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Leonardo da Vinci (2017)

by Walter Isaacson

Other authors: Lene Stokseth (Translator)

Other authors: See the other authors section.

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2,133615,839 (4.21)17
"He was history's most creative genius. What secrets can he teach us? The [bestselling biographer] brings Leonardo da Vinci to life in this exciting new biography. Drawing on thousands of pages from Leonardo's astonishing notebooks and new discoveries about his life and work, Walter Isaacson weaves a narrative that connects his art to his science. He shows how Leonardo's genius was based on skills we can improve in ourselves, such as passionate curiosity, careful observation, and an imagination so playful that it flirted with fantasy. His creativity, like that of other great innovators, came from standing at the intersection of the humanities and technology. He peeled flesh off the faces of cadavers, drew the muscles that move the lips, and then painted history's most memorable smile on the Mona Lisa. He explored the math of optics, showed how light rays strike the cornea, and produced illusions of changing perspectives in The Last Supper. Isaacson also describes how Leonardo's lifelong enthusiasm for staging theatrical productions informed his paintings and inventions. His ability to combine art and science, made iconic by his drawing of what may be himself inside a circle and a square, remains the enduring recipe for innovation. His life should remind us of the importance of instilling, both in ourselves and our children, not just received knowledge but a willingness to question it; to be imaginative and, like talented misfits and rebels in any era, to think different."--Jacket.… (more)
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» See also 17 mentions

Showing 1-5 of 59 (next | show all)
Nearly everything there is to know about one of the most amazing people we have record of. ( )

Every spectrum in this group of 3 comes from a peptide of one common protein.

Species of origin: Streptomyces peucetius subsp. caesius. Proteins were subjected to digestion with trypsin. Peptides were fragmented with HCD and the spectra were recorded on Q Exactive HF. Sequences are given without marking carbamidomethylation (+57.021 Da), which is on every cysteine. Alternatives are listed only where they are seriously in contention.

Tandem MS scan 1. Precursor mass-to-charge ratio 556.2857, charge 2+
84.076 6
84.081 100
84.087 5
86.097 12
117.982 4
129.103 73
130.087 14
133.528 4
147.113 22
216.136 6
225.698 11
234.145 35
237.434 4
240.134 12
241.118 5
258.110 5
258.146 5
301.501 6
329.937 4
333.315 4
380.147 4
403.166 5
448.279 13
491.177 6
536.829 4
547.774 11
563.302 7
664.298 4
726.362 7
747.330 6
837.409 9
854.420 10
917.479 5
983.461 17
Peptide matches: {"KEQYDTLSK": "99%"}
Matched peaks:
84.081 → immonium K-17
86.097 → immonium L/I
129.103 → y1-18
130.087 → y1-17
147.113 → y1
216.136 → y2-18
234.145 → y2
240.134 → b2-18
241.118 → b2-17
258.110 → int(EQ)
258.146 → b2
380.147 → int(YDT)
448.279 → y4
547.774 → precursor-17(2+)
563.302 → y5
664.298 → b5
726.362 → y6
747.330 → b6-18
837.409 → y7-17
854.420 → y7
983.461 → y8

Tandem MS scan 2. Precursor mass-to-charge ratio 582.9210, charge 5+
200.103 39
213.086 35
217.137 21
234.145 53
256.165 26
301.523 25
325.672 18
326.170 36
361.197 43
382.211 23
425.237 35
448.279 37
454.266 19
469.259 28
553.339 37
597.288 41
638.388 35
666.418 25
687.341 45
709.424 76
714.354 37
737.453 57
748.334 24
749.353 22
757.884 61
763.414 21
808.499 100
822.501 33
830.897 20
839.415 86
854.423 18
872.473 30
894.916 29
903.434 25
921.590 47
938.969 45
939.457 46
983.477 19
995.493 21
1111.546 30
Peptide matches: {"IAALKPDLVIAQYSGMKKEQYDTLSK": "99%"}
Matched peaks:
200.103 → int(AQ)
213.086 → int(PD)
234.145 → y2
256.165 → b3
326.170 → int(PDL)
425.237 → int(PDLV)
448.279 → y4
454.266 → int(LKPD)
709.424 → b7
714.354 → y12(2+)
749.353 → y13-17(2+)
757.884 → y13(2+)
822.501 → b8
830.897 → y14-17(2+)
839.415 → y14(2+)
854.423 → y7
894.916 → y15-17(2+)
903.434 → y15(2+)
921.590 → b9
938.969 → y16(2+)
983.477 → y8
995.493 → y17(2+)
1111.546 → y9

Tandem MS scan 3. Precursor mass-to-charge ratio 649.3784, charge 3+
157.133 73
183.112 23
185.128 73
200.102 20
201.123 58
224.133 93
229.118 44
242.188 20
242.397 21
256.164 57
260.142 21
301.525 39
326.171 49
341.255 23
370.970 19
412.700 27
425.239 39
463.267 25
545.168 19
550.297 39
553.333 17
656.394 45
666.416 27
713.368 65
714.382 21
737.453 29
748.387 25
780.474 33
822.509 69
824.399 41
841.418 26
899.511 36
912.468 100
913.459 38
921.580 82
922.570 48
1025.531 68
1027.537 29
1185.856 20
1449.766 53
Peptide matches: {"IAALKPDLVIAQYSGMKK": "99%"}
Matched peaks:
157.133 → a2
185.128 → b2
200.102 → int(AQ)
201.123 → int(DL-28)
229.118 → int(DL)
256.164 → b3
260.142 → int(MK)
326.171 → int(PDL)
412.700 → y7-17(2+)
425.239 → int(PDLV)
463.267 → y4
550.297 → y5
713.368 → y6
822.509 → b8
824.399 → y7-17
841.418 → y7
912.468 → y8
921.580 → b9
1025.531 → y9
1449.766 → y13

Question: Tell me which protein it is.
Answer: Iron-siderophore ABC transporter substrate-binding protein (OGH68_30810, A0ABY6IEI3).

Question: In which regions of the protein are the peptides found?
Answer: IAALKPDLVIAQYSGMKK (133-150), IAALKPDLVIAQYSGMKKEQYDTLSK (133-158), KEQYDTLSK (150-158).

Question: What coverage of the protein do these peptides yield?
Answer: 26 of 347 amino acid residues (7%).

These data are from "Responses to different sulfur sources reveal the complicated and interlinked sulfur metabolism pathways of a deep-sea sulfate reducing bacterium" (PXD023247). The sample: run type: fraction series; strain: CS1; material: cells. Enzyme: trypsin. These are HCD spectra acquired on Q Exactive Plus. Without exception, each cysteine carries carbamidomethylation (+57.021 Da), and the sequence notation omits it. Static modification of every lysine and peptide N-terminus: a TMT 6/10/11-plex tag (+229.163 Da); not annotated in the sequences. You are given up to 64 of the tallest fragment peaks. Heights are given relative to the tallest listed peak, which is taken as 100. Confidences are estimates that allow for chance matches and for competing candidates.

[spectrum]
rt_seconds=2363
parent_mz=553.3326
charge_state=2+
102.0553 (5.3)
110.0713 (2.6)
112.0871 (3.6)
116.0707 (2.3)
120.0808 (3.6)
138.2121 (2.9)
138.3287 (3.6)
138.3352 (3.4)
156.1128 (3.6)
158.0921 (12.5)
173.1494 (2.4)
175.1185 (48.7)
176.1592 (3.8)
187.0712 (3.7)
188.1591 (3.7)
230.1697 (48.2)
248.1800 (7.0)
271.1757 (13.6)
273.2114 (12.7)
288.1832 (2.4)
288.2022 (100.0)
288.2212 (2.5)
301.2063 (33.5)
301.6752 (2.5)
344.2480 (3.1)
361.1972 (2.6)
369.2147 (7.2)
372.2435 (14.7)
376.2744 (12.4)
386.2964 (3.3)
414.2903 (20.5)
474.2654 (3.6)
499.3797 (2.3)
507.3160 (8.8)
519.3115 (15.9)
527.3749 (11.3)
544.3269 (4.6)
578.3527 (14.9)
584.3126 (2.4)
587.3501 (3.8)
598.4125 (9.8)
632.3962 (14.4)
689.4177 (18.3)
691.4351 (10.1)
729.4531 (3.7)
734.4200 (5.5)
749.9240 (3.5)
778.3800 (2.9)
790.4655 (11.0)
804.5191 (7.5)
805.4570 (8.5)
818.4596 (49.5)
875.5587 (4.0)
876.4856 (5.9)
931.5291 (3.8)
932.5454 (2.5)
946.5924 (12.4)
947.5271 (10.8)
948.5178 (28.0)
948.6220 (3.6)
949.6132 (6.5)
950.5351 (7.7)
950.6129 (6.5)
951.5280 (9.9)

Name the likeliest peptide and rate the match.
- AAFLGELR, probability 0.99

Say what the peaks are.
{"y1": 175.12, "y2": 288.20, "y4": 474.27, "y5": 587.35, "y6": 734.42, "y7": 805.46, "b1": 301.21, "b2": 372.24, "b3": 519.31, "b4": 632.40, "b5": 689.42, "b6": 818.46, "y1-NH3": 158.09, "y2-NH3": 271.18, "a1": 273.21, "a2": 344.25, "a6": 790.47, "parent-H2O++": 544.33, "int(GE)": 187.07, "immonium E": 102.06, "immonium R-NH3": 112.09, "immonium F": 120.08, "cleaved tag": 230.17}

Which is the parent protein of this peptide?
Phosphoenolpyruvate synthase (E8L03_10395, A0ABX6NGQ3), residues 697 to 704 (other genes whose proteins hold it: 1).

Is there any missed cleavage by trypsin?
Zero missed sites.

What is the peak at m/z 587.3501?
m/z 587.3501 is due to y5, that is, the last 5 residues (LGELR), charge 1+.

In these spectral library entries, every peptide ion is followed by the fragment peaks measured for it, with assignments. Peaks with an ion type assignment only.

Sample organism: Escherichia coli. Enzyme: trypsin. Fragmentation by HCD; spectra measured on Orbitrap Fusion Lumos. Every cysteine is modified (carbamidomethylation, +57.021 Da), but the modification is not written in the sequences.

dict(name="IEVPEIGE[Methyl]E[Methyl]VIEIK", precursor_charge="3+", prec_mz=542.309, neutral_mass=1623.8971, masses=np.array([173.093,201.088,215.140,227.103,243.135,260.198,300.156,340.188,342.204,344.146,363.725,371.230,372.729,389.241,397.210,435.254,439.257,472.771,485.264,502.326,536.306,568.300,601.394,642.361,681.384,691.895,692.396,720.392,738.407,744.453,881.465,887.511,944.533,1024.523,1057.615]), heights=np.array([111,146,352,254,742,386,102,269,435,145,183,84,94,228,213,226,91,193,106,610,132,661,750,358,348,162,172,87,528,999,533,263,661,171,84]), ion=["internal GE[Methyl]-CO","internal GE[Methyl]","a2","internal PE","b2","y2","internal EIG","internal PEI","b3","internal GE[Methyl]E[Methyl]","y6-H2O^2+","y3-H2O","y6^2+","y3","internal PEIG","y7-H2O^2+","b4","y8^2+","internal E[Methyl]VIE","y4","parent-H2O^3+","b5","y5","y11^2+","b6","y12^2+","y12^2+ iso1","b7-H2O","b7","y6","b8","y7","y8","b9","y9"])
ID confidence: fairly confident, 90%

JorgeousJotts | Dec 3, 2021 |
Wanted to love this, but it ended up falling short for me. I wanted Leonardo to have more gravitas than he actually does. ( )
  dualmon | Nov 17, 2021 |
Not knowing much about Leonardo da Vinci this biography covers many aspects of his life in fine details. However, the book is a bit dissatisfying in a number of aspects. Firstly, especially at the beginning the author inserts himself into the story - not sure why. Secondly, the author spends a lot of time on the art of Leonardo. This is great - that is what he is best known for. True, there is also a lot about his powers of observation. But we do not really get to know much about him, other than that he had tickets on himself, he saw himself more as an engineers than an artist, and he found it difficult to finish off works. Perhaps this is because there is not much else to tell. Although it was a work of fiction, I felt I learnt more about Leonardo from a book I read recently titled Tuscan Daughter by Lisa Rochon.

I read this as a e-book - not ideal, as one can't easily flick back to view the photos of the art. However, that is one great thing about this book - wonderfully illustrated. ( )
  robeik | Oct 29, 2021 |
Disappointing for its repetitiveness and its general lack of effective organization. I pushed through to the end -- primarily to gain insight into "The Last Supper" and "Mona Lisa," but the effort exceeded the value. ( )
  markburris | Jul 11, 2021 |
The thought and curiosity of Leonardo da Vinci is on display on every page in Walter Isaacson's masterful biography. Leading the reader like a tour guide through the many places and phases of Leonardo's life, Isaacson provides both details of the art but also context through capturing the background of the history, persons, and achievements that were experienced and made by Leonardo throughout his lengthy career.